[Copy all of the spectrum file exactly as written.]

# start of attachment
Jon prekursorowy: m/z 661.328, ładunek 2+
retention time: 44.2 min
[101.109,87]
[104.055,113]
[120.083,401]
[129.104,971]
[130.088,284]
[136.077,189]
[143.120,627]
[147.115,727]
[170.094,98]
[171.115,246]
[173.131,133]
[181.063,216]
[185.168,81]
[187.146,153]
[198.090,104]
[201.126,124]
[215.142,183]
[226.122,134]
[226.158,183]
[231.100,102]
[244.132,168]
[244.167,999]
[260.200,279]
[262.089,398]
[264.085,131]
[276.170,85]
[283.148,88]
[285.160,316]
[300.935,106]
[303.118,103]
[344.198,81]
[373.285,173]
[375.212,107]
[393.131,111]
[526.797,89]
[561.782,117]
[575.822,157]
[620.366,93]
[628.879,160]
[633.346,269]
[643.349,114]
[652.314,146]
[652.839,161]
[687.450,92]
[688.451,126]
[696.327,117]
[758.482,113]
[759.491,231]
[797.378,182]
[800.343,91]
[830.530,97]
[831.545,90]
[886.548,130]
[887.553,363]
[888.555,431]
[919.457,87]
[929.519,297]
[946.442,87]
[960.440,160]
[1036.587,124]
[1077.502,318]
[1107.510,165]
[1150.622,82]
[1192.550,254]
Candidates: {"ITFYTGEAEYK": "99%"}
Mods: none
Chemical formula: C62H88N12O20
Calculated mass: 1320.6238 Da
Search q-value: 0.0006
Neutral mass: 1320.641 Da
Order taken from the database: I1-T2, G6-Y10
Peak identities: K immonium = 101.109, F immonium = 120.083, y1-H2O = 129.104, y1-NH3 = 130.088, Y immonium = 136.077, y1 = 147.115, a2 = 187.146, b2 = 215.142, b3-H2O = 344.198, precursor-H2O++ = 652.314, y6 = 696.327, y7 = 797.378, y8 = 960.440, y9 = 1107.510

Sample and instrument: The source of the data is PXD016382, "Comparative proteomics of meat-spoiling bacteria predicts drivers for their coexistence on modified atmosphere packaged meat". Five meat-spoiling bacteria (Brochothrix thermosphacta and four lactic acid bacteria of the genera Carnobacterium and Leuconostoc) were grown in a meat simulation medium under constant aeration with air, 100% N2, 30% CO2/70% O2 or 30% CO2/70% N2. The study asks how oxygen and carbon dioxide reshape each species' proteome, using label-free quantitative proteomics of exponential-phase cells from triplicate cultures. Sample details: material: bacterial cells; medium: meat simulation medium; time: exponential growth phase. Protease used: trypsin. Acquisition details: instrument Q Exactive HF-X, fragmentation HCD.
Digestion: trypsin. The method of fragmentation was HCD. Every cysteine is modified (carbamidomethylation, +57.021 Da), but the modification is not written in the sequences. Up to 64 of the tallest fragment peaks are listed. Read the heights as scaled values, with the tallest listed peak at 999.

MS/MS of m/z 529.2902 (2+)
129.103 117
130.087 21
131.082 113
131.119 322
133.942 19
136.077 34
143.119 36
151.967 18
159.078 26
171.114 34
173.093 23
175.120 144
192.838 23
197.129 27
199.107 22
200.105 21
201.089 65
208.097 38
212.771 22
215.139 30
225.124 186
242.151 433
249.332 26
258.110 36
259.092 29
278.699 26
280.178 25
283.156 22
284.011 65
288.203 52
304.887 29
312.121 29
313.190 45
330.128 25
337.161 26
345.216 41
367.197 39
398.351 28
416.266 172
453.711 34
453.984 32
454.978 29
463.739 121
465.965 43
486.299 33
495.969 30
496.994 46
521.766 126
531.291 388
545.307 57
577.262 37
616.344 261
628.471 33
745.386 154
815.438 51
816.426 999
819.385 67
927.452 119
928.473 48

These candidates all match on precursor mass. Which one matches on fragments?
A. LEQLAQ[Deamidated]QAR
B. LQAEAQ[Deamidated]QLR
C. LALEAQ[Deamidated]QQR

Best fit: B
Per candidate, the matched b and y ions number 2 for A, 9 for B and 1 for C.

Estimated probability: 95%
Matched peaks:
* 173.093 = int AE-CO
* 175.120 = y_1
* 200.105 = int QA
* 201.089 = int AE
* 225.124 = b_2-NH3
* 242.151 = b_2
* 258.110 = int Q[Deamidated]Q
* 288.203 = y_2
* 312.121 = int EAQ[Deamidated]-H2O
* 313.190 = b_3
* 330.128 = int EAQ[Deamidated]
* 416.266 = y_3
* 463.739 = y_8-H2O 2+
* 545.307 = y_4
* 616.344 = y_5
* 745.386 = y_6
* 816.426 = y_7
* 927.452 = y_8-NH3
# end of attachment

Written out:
Jon prekursorowy: m/z 661.328, ładunek 2+
retention time: 44.2 min
[101.109,87]
[104.055,113]
[120.083,401]
[129.104,971]
[130.088,284]
[136.077,189]
[143.120,627]
[147.115,727]
[170.094,98]
[171.115,246]
[173.131,133]
[181.063,216]
[185.168,81]
[187.146,153]
[198.090,104]
[201.126,124]
[215.142,183]
[226.122,134]
[226.158,183]
[231.100,102]
[244.132,168]
[244.167,999]
[260.200,279]
[262.089,398]
[264.085,131]
[276.170,85]
[283.148,88]
[285.160,316]
[300.935,106]
[303.118,103]
[344.198,81]
[373.285,173]
[375.212,107]
[393.131,111]
[526.797,89]
[561.782,117]
[575.822,157]
[620.366,93]
[628.879,160]
[633.346,269]
[643.349,114]
[652.314,146]
[652.839,161]
[687.450,92]
[688.451,126]
[696.327,117]
[758.482,113]
[759.491,231]
[797.378,182]
[800.343,91]
[830.530,97]
[831.545,90]
[886.548,130]
[887.553,363]
[888.555,431]
[919.457,87]
[929.519,297]
[946.442,87]
[960.440,160]
[1036.587,124]
[1077.502,318]
[1107.510,165]
[1150.622,82]
[1192.550,254]
Candidates: {"ITFYTGEAEYK": "99%"}
Mods: none
Chemical formula: C62H88N12O20
Calculated mass: 1320.6238 Da
Search q-value: 0.0006
Neutral mass: 1320.641 Da
Order taken from the database: I1-T2, G6-Y10
Peak identities: K immonium = 101.109, F immonium = 120.083, y1-H2O = 129.104, y1-NH3 = 130.088, Y immonium = 136.077, y1 = 147.115, a2 = 187.146, b2 = 215.142, b3-H2O = 344.198, precursor-H2O++ = 652.314, y6 = 696.327, y7 = 797.378, y8 = 960.440, y9 = 1107.510

Sample and instrument: The source of the data is PXD016382, "Comparative proteomics of meat-spoiling bacteria predicts drivers for their coexistence on modified atmosphere packaged meat". Five meat-spoiling bacteria (Brochothrix thermosphacta and four lactic acid bacteria of the genera Carnobacterium and Leuconostoc) were grown in a meat simulation medium under constant aeration with air, 100% N2, 30% CO2/70% O2 or 30% CO2/70% N2. The study asks how oxygen and carbon dioxide reshape each species' proteome, using label-free quantitative proteomics of exponential-phase cells from triplicate cultures. Sample details: material: bacterial cells; medium: meat simulation medium; time: exponential growth phase. Protease used: trypsin. Acquisition details: instrument Q Exactive HF-X, fragmentation HCD.
Digestion: trypsin. The method of fragmentation was HCD. Every cysteine is modified (carbamidomethylation, +57.021 Da), but the modification is not written in the sequences. Up to 64 of the tallest fragment peaks are listed. Read the heights as scaled values, with the tallest listed peak at 999.

MS/MS of m/z 529.2902 (2+)
129.103 117
130.087 21
131.082 113
131.119 322
133.942 19
136.077 34
143.119 36
151.967 18
159.078 26
171.114 34
173.093 23
175.120 144
192.838 23
197.129 27
199.107 22
200.105 21
201.089 65
208.097 38
212.771 22
215.139 30
225.124 186
242.151 433
249.332 26
258.110 36
259.092 29
278.699 26
280.178 25
283.156 22
284.011 65
288.203 52
304.887 29
312.121 29
313.190 45
330.128 25
337.161 26
345.216 41
367.197 39
398.351 28
416.266 172
453.711 34
453.984 32
454.978 29
463.739 121
465.965 43
486.299 33
495.969 30
496.994 46
521.766 126
531.291 388
545.307 57
577.262 37
616.344 261
628.471 33
745.386 154
815.438 51
816.426 999
819.385 67
927.452 119
928.473 48

These candidates all match on precursor mass. Which one matches on fragments?
A. LEQLAQ[Deamidated]QAR
B. LQAEAQ[Deamidated]QLR
C. LALEAQ[Deamidated]QQR

Best fit: B
Per candidate, the matched b and y ions number 2 for A, 9 for B and 1 for C.

Estimated probability: 95%
Matched peaks:
* 173.093 = int AE-CO
* 175.120 = y_1
* 200.105 = int QA
* 201.089 = int AE
* 225.124 = b_2-NH3
* 242.151 = b_2
* 258.110 = int Q[Deamidated]Q
* 288.203 = y_2
* 312.121 = int EAQ[Deamidated]-H2O
* 313.190 = b_3
* 330.128 = int EAQ[Deamidated]
* 416.266 = y_3
* 463.739 = y_8-H2O 2+
* 545.307 = y_4
* 616.344 = y_5
* 745.386 = y_6
* 816.426 = y_7
* 927.452 = y_8-NH3